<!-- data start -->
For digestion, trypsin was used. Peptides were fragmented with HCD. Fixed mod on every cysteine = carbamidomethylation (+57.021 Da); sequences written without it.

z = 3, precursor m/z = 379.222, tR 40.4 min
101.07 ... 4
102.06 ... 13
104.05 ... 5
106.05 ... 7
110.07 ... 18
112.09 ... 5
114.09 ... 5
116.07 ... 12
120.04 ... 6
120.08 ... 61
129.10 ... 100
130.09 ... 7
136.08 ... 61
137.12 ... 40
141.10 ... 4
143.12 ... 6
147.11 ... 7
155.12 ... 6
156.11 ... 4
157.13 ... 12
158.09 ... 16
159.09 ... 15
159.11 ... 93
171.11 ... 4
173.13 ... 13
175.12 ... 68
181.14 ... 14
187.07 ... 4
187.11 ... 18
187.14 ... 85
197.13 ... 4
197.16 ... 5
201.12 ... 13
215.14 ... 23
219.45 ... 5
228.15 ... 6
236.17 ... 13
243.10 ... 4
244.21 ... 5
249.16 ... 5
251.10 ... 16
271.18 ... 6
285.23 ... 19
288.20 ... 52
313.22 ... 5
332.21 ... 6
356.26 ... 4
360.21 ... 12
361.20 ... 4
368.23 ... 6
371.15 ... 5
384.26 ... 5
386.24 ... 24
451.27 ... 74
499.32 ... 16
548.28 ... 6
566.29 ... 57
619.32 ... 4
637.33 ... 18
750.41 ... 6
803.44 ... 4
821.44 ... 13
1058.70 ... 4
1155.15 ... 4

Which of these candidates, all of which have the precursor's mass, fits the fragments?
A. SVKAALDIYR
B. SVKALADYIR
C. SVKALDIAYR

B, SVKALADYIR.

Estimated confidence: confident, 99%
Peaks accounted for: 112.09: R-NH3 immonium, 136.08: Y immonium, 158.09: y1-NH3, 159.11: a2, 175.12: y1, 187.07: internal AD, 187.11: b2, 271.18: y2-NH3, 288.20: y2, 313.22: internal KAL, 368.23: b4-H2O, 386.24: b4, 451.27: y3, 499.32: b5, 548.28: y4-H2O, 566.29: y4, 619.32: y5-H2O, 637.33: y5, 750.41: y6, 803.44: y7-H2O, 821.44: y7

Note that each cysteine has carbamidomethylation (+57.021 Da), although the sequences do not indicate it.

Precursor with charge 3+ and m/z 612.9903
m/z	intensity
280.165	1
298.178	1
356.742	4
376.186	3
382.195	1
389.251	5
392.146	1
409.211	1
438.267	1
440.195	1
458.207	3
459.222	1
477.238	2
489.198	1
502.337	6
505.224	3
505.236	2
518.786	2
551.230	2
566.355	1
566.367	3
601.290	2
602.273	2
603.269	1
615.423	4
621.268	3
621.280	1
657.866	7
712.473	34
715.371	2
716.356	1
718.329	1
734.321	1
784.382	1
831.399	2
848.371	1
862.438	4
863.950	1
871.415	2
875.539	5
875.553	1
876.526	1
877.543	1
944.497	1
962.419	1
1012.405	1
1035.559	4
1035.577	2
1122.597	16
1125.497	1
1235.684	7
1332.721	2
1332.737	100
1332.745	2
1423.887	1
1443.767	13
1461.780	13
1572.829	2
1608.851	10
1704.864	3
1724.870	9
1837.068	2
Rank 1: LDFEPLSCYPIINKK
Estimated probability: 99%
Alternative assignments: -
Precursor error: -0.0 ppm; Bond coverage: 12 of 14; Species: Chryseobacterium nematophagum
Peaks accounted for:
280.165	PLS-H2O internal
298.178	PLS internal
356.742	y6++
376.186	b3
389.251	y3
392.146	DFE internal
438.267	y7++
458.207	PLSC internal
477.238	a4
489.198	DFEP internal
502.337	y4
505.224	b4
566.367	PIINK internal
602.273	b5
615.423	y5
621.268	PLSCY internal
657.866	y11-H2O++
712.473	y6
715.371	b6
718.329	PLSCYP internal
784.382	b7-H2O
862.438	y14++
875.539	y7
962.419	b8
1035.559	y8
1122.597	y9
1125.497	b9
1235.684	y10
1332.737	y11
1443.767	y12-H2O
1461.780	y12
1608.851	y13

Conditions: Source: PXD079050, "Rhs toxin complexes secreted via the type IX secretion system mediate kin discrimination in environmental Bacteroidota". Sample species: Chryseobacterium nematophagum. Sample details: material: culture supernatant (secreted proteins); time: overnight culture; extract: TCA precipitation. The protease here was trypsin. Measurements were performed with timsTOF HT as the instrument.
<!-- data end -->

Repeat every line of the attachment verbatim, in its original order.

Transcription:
For digestion, trypsin was used. Peptides were fragmented with HCD. Fixed mod on every cysteine = carbamidomethylation (+57.021 Da); sequences written without it.

z = 3, precursor m/z = 379.222, tR 40.4 min
101.07 ... 4
102.06 ... 13
104.05 ... 5
106.05 ... 7
110.07 ... 18
112.09 ... 5
114.09 ... 5
116.07 ... 12
120.04 ... 6
120.08 ... 61
129.10 ... 100
130.09 ... 7
136.08 ... 61
137.12 ... 40
141.10 ... 4
143.12 ... 6
147.11 ... 7
155.12 ... 6
156.11 ... 4
157.13 ... 12
158.09 ... 16
159.09 ... 15
159.11 ... 93
171.11 ... 4
173.13 ... 13
175.12 ... 68
181.14 ... 14
187.07 ... 4
187.11 ... 18
187.14 ... 85
197.13 ... 4
197.16 ... 5
201.12 ... 13
215.14 ... 23
219.45 ... 5
228.15 ... 6
236.17 ... 13
243.10 ... 4
244.21 ... 5
249.16 ... 5
251.10 ... 16
271.18 ... 6
285.23 ... 19
288.20 ... 52
313.22 ... 5
332.21 ... 6
356.26 ... 4
360.21 ... 12
361.20 ... 4
368.23 ... 6
371.15 ... 5
384.26 ... 5
386.24 ... 24
451.27 ... 74
499.32 ... 16
548.28 ... 6
566.29 ... 57
619.32 ... 4
637.33 ... 18
750.41 ... 6
803.44 ... 4
821.44 ... 13
1058.70 ... 4
1155.15 ... 4

Which of these candidates, all of which have the precursor's mass, fits the fragments?
A. SVKAALDIYR
B. SVKALADYIR
C. SVKALDIAYR

B, SVKALADYIR.

Estimated confidence: confident, 99%
Peaks accounted for: 112.09: R-NH3 immonium, 136.08: Y immonium, 158.09: y1-NH3, 159.11: a2, 175.12: y1, 187.07: internal AD, 187.11: b2, 271.18: y2-NH3, 288.20: y2, 313.22: internal KAL, 368.23: b4-H2O, 386.24: b4, 451.27: y3, 499.32: b5, 548.28: y4-H2O, 566.29: y4, 619.32: y5-H2O, 637.33: y5, 750.41: y6, 803.44: y7-H2O, 821.44: y7

Note that each cysteine has carbamidomethylation (+57.021 Da), although the sequences do not indicate it.

Precursor with charge 3+ and m/z 612.9903
m/z	intensity
280.165	1
298.178	1
356.742	4
376.186	3
382.195	1
389.251	5
392.146	1
409.211	1
438.267	1
440.195	1
458.207	3
459.222	1
477.238	2
489.198	1
502.337	6
505.224	3
505.236	2
518.786	2
551.230	2
566.355	1
566.367	3
601.290	2
602.273	2
603.269	1
615.423	4
621.268	3
621.280	1
657.866	7
712.473	34
715.371	2
716.356	1
718.329	1
734.321	1
784.382	1
831.399	2
848.371	1
862.438	4
863.950	1
871.415	2
875.539	5
875.553	1
876.526	1
877.543	1
944.497	1
962.419	1
1012.405	1
1035.559	4
1035.577	2
1122.597	16
1125.497	1
1235.684	7
1332.721	2
1332.737	100
1332.745	2
1423.887	1
1443.767	13
1461.780	13
1572.829	2
1608.851	10
1704.864	3
1724.870	9
1837.068	2
Rank 1: LDFEPLSCYPIINKK
Estimated probability: 99%
Alternative assignments: -
Precursor error: -0.0 ppm; Bond coverage: 12 of 14; Species: Chryseobacterium nematophagum
Peaks accounted for:
280.165	PLS-H2O internal
298.178	PLS internal
356.742	y6++
376.186	b3
389.251	y3
392.146	DFE internal
438.267	y7++
458.207	PLSC internal
477.238	a4
489.198	DFEP internal
502.337	y4
505.224	b4
566.367	PIINK internal
602.273	b5
615.423	y5
621.268	PLSCY internal
657.866	y11-H2O++
712.473	y6
715.371	b6
718.329	PLSCYP internal
784.382	b7-H2O
862.438	y14++
875.539	y7
962.419	b8
1035.559	y8
1122.597	y9
1125.497	b9
1235.684	y10
1332.737	y11
1443.767	y12-H2O
1461.780	y12
1608.851	y13

Conditions: Source: PXD079050, "Rhs toxin complexes secreted via the type IX secretion system mediate kin discrimination in environmental Bacteroidota". Sample species: Chryseobacterium nematophagum. Sample details: material: culture supernatant (secreted proteins); time: overnight culture; extract: TCA precipitation. The protease here was trypsin. Measurements were performed with timsTOF HT as the instrument.